Lawsuit blames BP’s Gulf pollution for divers’ injuries, suicides

Posted: 05/11/2012 in all marine news

Southern Studies – 

A commercial diver who worked in the Gulf of Mexico following the BP disaster has filed a lawsuit blaming his serious health problems — and his colleagues’ suicides — on the oil and chemical dispersants used to break up the slick.

David Hogan of Texas was once a “very gregarious, healthy man” who climbed 14,400-foot Mount Rainier in Washington — but after five months of working long hours as a commercial diver in Gulf waters fouled by oil and chemical dispersants, he began suffering seizures, lost 60 pounds, can’t walk, and is going blind, according to the complaint filed last week in district court in Houston:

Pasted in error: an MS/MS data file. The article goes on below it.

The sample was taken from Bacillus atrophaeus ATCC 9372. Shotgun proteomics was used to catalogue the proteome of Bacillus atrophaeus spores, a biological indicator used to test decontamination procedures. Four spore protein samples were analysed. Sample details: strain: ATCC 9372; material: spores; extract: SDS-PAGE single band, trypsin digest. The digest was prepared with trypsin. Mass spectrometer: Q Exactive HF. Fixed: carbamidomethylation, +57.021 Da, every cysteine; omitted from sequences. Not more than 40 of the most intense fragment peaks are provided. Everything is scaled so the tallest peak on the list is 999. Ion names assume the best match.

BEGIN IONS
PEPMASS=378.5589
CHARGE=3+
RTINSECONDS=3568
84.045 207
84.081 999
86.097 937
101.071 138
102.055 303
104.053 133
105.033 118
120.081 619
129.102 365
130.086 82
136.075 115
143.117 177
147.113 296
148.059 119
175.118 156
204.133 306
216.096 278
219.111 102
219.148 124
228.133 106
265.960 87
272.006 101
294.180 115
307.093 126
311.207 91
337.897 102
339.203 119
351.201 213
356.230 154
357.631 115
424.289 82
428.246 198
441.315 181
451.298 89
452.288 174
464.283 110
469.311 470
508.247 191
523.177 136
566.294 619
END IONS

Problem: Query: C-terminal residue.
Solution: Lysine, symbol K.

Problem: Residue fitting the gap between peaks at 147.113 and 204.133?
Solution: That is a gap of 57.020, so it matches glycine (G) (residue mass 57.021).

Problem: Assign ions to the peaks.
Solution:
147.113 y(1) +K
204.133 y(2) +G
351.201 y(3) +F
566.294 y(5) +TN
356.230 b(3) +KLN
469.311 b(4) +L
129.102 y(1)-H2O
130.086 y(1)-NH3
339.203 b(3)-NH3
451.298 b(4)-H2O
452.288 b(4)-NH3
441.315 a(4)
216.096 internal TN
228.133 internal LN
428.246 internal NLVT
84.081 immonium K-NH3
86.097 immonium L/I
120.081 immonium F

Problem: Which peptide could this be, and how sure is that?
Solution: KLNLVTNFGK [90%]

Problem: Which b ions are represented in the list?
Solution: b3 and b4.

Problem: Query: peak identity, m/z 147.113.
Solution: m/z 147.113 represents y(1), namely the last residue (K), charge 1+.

“By August, 2011, medical testing and medical evaluation by one or more physicians familiar with exposure to the oil spill and, particularly, exposure to the Corexit® dispersants, led physicians to inform Mr. Hogan that his progressing medical problems were caused by the contact with the oil spill during his diving operations between June and November, 2010.

“Through additional testing and medical evaluation, by November 16, 2011, Mr. Hogan had been diagnosed as suffering from neurotoxicity related to chronic and cumulative exposure to chemical and heavy metals associated with the Gulf oil spill and dispersant”.

Hogan worked for Specialty Offshore, which contracted with oil and gas companies operating in the Gulf of Mexico to perform jobs including repairing and maintaining oil and gas lines.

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